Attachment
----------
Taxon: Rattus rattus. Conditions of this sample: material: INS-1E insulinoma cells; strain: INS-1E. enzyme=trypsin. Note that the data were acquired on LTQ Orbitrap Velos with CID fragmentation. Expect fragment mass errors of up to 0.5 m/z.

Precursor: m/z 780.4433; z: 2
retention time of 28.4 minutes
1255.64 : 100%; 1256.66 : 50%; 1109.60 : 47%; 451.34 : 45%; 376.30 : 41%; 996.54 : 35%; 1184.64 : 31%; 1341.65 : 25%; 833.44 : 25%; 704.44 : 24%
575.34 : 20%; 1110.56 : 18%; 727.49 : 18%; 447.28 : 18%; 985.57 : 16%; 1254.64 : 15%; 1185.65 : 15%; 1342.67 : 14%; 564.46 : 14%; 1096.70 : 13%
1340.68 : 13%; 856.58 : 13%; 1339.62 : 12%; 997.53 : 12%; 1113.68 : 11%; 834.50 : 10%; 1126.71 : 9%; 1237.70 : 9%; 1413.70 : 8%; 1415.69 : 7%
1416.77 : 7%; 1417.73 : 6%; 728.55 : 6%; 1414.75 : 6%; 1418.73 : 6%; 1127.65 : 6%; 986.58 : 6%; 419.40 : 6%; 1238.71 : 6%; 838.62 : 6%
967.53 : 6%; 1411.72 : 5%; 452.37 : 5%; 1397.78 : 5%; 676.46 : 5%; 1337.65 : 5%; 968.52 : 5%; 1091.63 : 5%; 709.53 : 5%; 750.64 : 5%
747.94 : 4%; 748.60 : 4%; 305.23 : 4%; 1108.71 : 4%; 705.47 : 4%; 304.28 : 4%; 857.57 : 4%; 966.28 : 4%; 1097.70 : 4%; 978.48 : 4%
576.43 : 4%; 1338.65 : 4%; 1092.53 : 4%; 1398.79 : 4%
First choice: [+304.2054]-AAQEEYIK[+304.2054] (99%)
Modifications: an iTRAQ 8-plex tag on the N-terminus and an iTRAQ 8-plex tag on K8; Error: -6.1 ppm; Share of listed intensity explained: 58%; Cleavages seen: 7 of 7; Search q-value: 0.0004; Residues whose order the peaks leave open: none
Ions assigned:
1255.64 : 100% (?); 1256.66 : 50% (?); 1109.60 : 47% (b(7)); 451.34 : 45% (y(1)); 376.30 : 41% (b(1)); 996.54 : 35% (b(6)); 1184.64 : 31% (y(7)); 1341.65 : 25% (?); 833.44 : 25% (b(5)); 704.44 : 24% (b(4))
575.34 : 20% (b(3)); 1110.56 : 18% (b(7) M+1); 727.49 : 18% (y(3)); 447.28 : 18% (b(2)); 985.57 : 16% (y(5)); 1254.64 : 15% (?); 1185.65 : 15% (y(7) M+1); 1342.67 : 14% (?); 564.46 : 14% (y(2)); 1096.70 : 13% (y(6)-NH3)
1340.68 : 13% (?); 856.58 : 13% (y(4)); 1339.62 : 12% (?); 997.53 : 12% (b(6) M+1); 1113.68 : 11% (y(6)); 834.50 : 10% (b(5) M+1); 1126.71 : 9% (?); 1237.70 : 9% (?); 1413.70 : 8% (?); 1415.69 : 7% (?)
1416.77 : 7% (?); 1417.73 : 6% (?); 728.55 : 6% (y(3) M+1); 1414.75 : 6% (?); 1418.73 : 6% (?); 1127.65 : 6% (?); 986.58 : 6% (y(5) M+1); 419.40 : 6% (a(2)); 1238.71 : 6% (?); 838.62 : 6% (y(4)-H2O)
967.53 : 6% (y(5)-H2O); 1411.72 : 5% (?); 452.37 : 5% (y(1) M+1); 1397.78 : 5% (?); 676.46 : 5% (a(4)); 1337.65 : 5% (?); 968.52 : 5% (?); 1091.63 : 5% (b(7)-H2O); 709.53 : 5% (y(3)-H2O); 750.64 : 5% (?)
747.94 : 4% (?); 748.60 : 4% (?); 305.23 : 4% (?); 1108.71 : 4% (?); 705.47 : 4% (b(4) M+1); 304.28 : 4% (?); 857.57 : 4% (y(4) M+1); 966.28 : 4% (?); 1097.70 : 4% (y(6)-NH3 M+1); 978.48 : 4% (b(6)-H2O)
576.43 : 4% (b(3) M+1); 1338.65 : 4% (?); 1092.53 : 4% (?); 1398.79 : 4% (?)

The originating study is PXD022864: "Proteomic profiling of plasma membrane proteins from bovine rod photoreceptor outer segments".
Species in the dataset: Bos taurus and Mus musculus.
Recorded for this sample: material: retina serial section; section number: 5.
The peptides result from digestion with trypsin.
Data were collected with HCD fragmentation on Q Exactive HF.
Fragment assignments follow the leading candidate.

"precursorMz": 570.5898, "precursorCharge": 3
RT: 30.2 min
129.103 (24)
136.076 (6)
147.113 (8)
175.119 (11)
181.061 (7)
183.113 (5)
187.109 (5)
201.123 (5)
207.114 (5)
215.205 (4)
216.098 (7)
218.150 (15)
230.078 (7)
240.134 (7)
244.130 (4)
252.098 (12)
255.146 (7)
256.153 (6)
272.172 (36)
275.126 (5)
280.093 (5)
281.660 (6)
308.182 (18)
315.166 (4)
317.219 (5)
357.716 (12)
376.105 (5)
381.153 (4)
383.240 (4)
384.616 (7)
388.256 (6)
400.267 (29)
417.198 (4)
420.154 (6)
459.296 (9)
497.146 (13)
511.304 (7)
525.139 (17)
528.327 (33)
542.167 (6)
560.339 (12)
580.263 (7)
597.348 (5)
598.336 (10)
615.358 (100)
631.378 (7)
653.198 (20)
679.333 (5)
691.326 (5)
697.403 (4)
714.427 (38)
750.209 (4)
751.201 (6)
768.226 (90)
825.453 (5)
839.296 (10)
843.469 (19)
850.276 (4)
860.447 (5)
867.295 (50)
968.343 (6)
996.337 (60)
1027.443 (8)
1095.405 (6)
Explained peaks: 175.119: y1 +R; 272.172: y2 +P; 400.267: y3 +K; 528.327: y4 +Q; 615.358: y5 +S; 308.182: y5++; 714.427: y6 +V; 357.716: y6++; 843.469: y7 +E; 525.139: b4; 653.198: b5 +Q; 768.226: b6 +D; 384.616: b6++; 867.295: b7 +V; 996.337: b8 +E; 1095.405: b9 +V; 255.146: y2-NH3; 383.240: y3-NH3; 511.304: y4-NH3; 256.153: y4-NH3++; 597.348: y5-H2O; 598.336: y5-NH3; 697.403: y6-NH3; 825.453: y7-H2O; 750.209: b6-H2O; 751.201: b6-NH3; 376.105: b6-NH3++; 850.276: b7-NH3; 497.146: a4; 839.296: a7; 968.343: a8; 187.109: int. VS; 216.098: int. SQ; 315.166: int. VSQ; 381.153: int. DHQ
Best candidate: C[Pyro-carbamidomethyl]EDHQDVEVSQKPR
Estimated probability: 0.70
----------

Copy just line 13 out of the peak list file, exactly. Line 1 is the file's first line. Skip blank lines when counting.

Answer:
Ions assigned: